Unsurprisingly, centralized rating agencies are engaging in patronage relationships and do not serve the public as much as they purport to. What, then, is the alternative?
In April 2021, PrimeDAO announced the beta of its new product Prime Rating. The article stated that “The Decentralized Finance industry has seen exceptional growth in 2020, growing from a mere $1B to over $20B of total value currently locked in DeFi applications. The potential of a permissionless and composable financial system is becoming increasingly clear, but this fast growth trajectory also comes at a cost: high knowledge asymmetry, increasing complexity, and coordination friction. It has become almost impossible to track all developments and understand the associated risks (and qualities) of the different DeFi protocols. To help users, builders and investors better understand the quality and risk of each protocol, PrimeDAO decided to create Prime Rating!” I argue that in contrast to credit rating agencies, Prime Rating has the potential to provide public benefit as a rating protocol through its permissionlessness, open source and decentralized structure.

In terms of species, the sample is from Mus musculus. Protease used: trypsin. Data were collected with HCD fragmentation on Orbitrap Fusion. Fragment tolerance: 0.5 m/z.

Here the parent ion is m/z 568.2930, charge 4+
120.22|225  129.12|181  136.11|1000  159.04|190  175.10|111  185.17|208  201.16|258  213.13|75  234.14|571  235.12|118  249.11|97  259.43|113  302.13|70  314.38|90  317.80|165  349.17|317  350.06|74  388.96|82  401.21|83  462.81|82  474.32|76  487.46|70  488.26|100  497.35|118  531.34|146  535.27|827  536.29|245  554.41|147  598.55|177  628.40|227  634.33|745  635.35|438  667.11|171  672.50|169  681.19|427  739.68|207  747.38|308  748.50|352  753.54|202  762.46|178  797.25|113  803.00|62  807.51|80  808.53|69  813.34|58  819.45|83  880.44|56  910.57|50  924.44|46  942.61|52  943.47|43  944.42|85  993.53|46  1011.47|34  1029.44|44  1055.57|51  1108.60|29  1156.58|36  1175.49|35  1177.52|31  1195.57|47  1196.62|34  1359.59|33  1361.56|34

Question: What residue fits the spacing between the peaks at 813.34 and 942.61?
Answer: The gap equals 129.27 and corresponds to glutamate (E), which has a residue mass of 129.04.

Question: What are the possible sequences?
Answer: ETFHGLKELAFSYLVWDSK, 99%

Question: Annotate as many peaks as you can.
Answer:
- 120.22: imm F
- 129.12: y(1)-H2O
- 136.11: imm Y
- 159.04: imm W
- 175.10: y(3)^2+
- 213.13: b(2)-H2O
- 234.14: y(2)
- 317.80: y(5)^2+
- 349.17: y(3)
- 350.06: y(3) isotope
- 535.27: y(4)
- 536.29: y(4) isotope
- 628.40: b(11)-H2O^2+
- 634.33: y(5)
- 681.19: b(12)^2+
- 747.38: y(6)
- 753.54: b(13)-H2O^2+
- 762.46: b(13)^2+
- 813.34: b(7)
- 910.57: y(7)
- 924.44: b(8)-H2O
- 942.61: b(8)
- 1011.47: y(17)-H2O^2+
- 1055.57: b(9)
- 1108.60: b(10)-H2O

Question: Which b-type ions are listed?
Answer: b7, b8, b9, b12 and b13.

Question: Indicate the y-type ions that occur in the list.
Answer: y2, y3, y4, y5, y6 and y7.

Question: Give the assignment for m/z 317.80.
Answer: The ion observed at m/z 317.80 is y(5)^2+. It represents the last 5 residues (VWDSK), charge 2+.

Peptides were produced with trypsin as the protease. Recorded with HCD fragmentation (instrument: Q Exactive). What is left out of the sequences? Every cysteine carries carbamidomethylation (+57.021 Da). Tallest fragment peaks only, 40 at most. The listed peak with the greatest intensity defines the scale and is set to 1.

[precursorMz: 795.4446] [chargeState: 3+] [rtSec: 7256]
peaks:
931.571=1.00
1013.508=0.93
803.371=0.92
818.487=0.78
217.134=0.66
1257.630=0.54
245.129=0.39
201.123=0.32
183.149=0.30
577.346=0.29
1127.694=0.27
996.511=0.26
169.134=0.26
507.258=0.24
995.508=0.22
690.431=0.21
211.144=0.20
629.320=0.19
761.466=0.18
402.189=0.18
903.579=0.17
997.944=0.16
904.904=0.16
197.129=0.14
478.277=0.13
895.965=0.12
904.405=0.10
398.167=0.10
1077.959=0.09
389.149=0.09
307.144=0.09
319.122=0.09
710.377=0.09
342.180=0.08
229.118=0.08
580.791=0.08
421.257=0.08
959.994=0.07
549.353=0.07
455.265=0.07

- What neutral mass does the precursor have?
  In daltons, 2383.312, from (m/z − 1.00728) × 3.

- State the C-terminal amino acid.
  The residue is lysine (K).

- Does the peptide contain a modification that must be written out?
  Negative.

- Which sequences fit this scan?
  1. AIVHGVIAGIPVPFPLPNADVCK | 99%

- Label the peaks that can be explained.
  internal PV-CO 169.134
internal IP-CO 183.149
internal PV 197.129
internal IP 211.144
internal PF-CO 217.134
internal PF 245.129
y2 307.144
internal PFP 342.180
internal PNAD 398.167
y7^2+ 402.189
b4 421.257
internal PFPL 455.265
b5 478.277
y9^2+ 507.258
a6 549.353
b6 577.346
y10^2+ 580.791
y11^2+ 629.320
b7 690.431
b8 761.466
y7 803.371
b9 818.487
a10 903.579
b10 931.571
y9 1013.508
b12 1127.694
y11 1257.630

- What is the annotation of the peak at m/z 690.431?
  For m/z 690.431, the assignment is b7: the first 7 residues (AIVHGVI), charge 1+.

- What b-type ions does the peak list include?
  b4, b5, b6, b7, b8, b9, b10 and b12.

From a token holder perspective, Prime Rating aims to evaluate quality and risk of DeFi protocols, stable coins, and metaverse tokens. The platform utilizes the wisdom of the crowd in combination with a learn-to-earn approach, to ensure resilient and up-to-date rating scores. Projects are evaluated in terms of both their technical and fundamental quality according to Prime Ratings open-source methodology.
“By being permissionless, Prime Rating is more resilient, neutral, and able to leverage the wisdom of the crowd. All Prime Ratings and documents are publicly available and can be accessed non exclusively by anyone with an internet connection, making Prime Rating a public good for the benefit of the systemic advancement of open finance.”